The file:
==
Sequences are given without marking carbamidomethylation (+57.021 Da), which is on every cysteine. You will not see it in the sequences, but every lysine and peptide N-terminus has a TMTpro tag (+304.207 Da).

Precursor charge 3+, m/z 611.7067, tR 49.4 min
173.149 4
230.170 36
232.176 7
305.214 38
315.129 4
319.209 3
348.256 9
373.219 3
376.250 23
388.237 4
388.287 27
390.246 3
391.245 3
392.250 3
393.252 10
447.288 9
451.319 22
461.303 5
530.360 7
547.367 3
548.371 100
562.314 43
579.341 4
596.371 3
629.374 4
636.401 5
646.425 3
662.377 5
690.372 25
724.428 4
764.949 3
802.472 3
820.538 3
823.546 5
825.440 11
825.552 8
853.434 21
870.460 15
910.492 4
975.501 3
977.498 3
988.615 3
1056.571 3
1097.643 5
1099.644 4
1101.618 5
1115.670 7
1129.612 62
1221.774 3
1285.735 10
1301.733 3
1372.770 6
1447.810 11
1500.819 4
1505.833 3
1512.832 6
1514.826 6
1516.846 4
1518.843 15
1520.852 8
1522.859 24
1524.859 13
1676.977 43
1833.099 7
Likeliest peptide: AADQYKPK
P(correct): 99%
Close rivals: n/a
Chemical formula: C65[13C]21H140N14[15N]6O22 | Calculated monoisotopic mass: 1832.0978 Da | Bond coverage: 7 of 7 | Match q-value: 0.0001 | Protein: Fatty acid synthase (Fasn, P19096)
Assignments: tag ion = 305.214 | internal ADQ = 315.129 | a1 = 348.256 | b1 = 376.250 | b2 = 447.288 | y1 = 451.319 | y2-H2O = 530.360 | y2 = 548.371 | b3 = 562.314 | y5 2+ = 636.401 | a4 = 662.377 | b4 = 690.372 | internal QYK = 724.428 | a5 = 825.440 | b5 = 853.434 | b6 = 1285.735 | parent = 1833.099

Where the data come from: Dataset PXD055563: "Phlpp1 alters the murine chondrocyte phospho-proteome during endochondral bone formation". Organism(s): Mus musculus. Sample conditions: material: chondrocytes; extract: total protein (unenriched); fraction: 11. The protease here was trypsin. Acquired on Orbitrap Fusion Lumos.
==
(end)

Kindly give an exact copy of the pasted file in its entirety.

Sequences are given without marking carbamidomethylation (+57.021 Da), which is on every cysteine. You will not see it in the sequences, but every lysine and peptide N-terminus has a TMTpro tag (+304.207 Da).

Precursor charge 3+, m/z 611.7067, tR 49.4 min
173.149 4
230.170 36
232.176 7
305.214 38
315.129 4
319.209 3
348.256 9
373.219 3
376.250 23
388.237 4
388.287 27
390.246 3
391.245 3
392.250 3
393.252 10
447.288 9
451.319 22
461.303 5
530.360 7
547.367 3
548.371 100
562.314 43
579.341 4
596.371 3
629.374 4
636.401 5
646.425 3
662.377 5
690.372 25
724.428 4
764.949 3
802.472 3
820.538 3
823.546 5
825.440 11
825.552 8
853.434 21
870.460 15
910.492 4
975.501 3
977.498 3
988.615 3
1056.571 3
1097.643 5
1099.644 4
1101.618 5
1115.670 7
1129.612 62
1221.774 3
1285.735 10
1301.733 3
1372.770 6
1447.810 11
1500.819 4
1505.833 3
1512.832 6
1514.826 6
1516.846 4
1518.843 15
1520.852 8
1522.859 24
1524.859 13
1676.977 43
1833.099 7
Likeliest peptide: AADQYKPK
P(correct): 99%
Close rivals: n/a
Chemical formula: C65[13C]21H140N14[15N]6O22 | Calculated monoisotopic mass: 1832.0978 Da | Bond coverage: 7 of 7 | Match q-value: 0.0001 | Protein: Fatty acid synthase (Fasn, P19096)
Assignments: tag ion = 305.214 | internal ADQ = 315.129 | a1 = 348.256 | b1 = 376.250 | b2 = 447.288 | y1 = 451.319 | y2-H2O = 530.360 | y2 = 548.371 | b3 = 562.314 | y5 2+ = 636.401 | a4 = 662.377 | b4 = 690.372 | internal QYK = 724.428 | a5 = 825.440 | b5 = 853.434 | b6 = 1285.735 | parent = 1833.099

Where the data come from: Dataset PXD055563: "Phlpp1 alters the murine chondrocyte phospho-proteome during endochondral bone formation". Organism(s): Mus musculus. Sample conditions: material: chondrocytes; extract: total protein (unenriched); fraction: 11. The protease here was trypsin. Acquired on Orbitrap Fusion Lumos.